“He did not, at any time, have access to data or votes, let alone have the ability to manipulate the counts directly or by the introduction of malicious software to the tabulators,” the GOP-controlled committee’s report said.

Pulitzer blasted Meshawn Maddock and her husband in a series of tweets Tuesday night.

Like Pulitzer, the Maddocks have supported unproven claims about the 2020 election in Michigan. They were part of an effort to submit an alternate slate of presidential electors in December 2020.


“The MI GOP has the worst reputation and of course are the only ones fighting against Michigan full forensic audits, but to find out an endorsement is nothing more than someone paid you to get one is highly dubious and questionable,” Pulitzer tweeted. “There’s always a money trail.”

Jeff Timmer, a Trump critic and former Michigan GOP official, said of the situation, “I don’t want to interrupt Meshawn while she consumes her hatchlings.”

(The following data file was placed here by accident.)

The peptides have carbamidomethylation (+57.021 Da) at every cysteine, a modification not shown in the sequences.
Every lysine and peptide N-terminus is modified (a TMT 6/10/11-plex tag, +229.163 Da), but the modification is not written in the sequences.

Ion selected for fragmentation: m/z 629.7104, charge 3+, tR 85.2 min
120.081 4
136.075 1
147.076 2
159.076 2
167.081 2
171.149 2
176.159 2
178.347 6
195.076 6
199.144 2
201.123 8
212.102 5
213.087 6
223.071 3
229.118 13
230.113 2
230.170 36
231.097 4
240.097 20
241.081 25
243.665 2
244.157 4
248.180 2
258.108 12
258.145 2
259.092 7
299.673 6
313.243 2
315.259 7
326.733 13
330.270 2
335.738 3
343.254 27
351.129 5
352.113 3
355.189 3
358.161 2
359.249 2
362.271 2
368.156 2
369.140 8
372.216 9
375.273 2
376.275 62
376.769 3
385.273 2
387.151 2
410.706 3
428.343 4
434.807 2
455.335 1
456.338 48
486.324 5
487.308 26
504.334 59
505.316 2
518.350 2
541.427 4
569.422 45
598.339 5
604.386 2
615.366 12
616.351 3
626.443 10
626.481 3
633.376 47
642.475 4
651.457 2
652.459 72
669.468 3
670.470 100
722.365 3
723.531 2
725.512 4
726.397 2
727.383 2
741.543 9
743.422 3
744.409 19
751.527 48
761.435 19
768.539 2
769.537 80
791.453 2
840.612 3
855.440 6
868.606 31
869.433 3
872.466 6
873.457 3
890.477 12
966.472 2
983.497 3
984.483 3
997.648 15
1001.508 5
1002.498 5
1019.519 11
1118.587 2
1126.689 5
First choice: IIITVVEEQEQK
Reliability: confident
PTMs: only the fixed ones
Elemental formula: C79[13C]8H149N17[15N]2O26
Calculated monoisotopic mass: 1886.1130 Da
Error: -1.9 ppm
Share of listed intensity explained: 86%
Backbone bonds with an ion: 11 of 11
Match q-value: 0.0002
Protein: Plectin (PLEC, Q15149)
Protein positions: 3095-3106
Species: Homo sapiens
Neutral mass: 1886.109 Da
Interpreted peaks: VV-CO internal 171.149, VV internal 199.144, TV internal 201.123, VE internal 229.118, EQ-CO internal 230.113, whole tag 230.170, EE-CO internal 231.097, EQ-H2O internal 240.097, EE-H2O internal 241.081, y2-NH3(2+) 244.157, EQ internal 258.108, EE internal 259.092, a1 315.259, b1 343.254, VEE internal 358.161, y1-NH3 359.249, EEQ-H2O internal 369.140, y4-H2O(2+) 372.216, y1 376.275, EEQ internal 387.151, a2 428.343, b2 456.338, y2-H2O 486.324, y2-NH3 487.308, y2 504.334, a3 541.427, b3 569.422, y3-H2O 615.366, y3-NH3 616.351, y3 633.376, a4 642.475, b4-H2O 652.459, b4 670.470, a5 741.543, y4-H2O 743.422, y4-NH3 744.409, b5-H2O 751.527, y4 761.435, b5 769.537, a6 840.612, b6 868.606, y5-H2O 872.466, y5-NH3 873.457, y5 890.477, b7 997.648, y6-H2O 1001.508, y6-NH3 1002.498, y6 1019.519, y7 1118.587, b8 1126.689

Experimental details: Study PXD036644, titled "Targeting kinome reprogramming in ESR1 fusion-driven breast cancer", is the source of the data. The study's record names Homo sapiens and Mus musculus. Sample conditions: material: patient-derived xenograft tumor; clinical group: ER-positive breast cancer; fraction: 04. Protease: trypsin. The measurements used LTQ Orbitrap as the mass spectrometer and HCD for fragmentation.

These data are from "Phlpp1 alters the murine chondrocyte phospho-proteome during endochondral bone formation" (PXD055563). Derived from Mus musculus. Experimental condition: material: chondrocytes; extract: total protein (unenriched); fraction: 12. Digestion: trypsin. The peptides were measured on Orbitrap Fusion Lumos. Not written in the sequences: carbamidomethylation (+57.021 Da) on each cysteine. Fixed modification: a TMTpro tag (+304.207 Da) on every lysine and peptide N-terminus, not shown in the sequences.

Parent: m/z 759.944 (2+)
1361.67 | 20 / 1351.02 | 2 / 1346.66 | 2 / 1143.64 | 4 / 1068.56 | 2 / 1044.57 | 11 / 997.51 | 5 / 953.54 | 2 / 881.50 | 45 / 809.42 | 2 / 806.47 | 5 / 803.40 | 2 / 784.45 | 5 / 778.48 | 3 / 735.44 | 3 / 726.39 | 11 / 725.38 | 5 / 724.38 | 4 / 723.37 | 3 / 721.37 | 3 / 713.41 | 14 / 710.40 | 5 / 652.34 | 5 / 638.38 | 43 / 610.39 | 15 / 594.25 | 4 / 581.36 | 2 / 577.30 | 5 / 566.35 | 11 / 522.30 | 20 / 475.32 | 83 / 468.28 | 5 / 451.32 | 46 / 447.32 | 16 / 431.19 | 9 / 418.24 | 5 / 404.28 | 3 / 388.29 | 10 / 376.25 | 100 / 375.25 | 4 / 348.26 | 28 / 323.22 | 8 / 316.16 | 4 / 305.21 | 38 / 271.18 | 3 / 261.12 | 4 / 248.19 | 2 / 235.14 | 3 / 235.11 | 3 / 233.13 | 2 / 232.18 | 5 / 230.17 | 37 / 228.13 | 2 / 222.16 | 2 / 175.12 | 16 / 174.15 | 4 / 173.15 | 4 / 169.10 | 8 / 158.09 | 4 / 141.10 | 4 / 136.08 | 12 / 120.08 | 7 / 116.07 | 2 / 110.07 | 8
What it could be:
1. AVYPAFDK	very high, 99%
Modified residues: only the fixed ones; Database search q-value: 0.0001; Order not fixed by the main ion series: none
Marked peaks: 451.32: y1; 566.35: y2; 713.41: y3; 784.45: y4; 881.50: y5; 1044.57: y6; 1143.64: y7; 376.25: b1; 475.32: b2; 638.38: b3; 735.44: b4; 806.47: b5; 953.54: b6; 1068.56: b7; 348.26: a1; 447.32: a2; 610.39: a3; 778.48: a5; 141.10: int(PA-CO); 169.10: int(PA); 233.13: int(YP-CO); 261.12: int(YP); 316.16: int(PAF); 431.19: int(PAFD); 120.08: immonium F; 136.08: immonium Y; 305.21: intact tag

Michigan is among the states where Trump has been the most active endorsing candidates in recent months.

The former president has endorsed 11 Michigan candidates, including DePerno; Carra, who’s running for the U.S. House; Rep. Maddock, who’s campaigning to be the next House GOP leader; and Rocha, who’s running for the state House.

Pulitzer’s claims that money was somehow involved in the endorsements were “nonsense,” Carra said.

Carone, who’s running for the state House in Macomb County, has not yet received an endorsement from Trump. Asked about Pulitzer’s claims about Maddock, Carone said she has heard similar rumors in the past but she declined to comment further.


In order to get a petition initiative to the Legislature, a group would have to gather 340,047 valid signatures within 180 days, a difficult task that would become more challenging if supporters were feuding among themselves.

“It certainly doesn’t help,” Carra said of the infighting.

As an example, Tami Carlone, who is the coalition’s vice chairwoman for the Michigan Republican Party, posted on Facebook this week that she decided to step back from the board of the audit petition drive.

The role had “brought on behavior by others I will not stand for,” Carlone wrote.